Between August 2013 and April 2019, Nguyen’s wedding business brokered written agreements for dozens of marriages in which immigrants promised to pay $15,000 to $25,000 in installments. In her plea she admitted to handling these monetary exchanges through seven co-defendants with the help of bookkeeper Lan Minh Nguyen. Seven defendants are also accused of helping with the doctored wedding albums and rides to the courthouse.

The massive criminal enterprise also involved 10 recruiters, who helped rustle up spouses, according to court documents.

The case came to light because Nguyen paired the new arrivals with U.S. citizens linked to Houston street gangs. She advertised on Facebook in Vietnamese.

Then federal agents noticed a pattern: immigration petitions from Houston arriving in the same type of envelope with a nearly identical cover letter filled out in a similar cursive script. Each of 30 petitions were deposited at the same Houston post office, according to evidence in the case.

A federal grand jury indicted 96 people in the spring of 2019 in what prosecutors called one of the largest marriage-fraud conspiracies ever documented in the Houston region. More than 200 charges have been brought against dozens of briefly acquainted couples and others helping to facilitate the weddings.

Investigators said the couples submitted documents stating they lived together at addresses where neither the bride nor groom resided. They variously submitted fake letters verifying their employment, fake car and health insurance cards, fake life insurance documents, fake bank statements, fake cell phone and utility bills, fake residential lease and false tax returns.

Ngueyn admitted in her plea that co-defendants Tuyen Thai Huynh and Peter Duc David Truong prepped the hopeful immigrants and their on-the-fly spouses prior to the interviews with United States Citizenship and Immigration Services agents. Specifically, they provided the couples with study guides and coached them about what questions to expect and how best to answer them in hopes of pulling off the deception that it was a love connection and not a purposeful evasion of immigration law.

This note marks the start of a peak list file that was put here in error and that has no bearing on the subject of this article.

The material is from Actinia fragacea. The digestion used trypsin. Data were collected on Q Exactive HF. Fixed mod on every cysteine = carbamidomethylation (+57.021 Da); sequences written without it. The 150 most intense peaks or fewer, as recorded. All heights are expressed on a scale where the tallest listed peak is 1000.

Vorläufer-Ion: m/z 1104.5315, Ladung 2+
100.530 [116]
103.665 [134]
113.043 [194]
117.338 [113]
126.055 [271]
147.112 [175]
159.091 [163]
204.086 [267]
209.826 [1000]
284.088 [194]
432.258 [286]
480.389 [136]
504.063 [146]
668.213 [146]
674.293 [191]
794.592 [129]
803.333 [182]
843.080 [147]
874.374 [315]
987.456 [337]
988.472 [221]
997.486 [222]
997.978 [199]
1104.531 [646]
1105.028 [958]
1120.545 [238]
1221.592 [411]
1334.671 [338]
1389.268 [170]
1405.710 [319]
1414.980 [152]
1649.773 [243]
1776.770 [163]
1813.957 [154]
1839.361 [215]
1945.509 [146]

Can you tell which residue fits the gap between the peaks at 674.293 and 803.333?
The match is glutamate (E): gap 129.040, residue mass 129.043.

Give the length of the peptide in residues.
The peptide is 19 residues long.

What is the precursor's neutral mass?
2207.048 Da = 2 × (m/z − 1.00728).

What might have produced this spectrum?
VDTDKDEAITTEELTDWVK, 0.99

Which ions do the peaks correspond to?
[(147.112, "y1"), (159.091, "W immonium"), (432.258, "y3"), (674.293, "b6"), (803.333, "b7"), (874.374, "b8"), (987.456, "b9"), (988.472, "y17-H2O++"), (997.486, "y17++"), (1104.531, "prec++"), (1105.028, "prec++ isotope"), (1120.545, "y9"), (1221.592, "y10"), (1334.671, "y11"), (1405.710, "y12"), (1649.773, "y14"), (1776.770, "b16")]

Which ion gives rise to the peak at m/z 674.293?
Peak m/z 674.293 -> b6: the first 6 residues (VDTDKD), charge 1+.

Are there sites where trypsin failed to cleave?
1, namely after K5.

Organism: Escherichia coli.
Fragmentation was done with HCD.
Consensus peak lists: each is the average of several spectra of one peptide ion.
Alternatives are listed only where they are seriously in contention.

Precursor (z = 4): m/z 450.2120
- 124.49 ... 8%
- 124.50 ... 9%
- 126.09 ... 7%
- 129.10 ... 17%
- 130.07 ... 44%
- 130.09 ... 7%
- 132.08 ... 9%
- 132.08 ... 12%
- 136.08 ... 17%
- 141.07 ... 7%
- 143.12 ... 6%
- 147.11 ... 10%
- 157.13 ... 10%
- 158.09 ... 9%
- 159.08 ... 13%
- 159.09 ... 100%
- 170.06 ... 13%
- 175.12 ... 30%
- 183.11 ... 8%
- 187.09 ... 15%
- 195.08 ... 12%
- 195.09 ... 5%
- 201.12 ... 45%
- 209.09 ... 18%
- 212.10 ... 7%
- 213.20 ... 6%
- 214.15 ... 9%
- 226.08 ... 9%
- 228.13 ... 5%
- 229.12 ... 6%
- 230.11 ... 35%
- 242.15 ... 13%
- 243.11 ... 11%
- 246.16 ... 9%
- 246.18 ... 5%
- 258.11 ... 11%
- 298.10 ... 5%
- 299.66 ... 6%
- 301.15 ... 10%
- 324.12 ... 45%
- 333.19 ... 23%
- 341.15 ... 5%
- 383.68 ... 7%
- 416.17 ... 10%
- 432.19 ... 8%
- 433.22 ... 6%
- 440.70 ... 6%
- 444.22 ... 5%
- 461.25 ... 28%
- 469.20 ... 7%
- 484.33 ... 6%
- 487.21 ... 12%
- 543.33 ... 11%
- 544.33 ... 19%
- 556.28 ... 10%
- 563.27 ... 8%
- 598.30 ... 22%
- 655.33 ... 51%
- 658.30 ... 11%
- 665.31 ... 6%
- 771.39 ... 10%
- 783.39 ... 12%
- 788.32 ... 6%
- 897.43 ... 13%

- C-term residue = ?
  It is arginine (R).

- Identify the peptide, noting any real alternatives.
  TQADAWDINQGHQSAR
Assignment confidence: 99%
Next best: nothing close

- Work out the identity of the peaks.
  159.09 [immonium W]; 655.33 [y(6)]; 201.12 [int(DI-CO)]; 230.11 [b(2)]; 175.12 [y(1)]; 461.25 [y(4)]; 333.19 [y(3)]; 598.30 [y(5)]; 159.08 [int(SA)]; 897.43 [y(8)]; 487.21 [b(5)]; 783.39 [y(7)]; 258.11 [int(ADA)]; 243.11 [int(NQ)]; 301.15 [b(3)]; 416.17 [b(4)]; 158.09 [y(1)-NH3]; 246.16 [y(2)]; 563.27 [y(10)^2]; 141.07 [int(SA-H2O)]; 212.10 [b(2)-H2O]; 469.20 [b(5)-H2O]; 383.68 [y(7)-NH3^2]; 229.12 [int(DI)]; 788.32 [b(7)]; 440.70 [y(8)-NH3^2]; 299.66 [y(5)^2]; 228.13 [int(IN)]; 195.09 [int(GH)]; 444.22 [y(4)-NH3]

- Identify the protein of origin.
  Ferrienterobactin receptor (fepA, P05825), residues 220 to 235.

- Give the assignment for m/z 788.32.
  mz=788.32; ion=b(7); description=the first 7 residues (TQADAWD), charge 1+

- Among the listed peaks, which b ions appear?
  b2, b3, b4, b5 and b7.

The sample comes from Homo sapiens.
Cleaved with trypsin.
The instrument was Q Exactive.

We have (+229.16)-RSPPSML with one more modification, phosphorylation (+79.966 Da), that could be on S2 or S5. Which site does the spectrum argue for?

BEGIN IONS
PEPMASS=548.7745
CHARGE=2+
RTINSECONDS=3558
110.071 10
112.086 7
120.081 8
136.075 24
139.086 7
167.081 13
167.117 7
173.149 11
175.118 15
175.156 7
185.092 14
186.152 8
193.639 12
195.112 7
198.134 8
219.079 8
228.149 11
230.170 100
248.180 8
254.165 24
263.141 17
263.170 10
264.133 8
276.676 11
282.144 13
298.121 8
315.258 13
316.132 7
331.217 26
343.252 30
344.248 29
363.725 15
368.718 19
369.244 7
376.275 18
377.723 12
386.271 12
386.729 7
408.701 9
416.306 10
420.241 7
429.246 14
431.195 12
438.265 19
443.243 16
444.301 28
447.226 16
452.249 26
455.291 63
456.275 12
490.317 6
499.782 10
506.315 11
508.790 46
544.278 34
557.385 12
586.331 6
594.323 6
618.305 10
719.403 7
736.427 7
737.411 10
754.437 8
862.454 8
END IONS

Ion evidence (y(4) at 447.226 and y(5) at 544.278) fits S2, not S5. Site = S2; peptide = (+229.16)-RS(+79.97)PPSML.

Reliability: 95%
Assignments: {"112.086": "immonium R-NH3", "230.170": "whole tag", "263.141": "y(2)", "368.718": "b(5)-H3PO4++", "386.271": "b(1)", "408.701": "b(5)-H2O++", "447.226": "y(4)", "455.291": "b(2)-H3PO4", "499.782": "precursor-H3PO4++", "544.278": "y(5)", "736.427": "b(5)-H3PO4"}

These two aides also helped snap the photographs of the couple to help them make the case they were bona fide marriages.

Nguyen admitted she failed to report at least $278,170 in income from the scheme, prompting a total amount of tax harm to the United States of $77,888 for the tax year 2018. She agreed to a total forfeiture of the $278,170 as part of her plea deal.

Nguyen came to the U.S. 18 years ago on a fiancé visa. Her lawyer, Marc Carter, previously said that she met her husband at a wedding party in 2000. They married in 2002 and Nguyen and her daughter moved to the U.S. The couple lived together for several years and divorced following an incident where her spouse allegedly harmed Nguyen’s daughter, her lawyer said. However, prosecutors say her marriage was a sham based on documentation that her husband was married to another woman the whole time he was married to her.

The investigation into her business found evidence the operation facilitated 500 to 1,000 sham marriages in addition to those outlined in the case.

gabrielle.banks@chron.com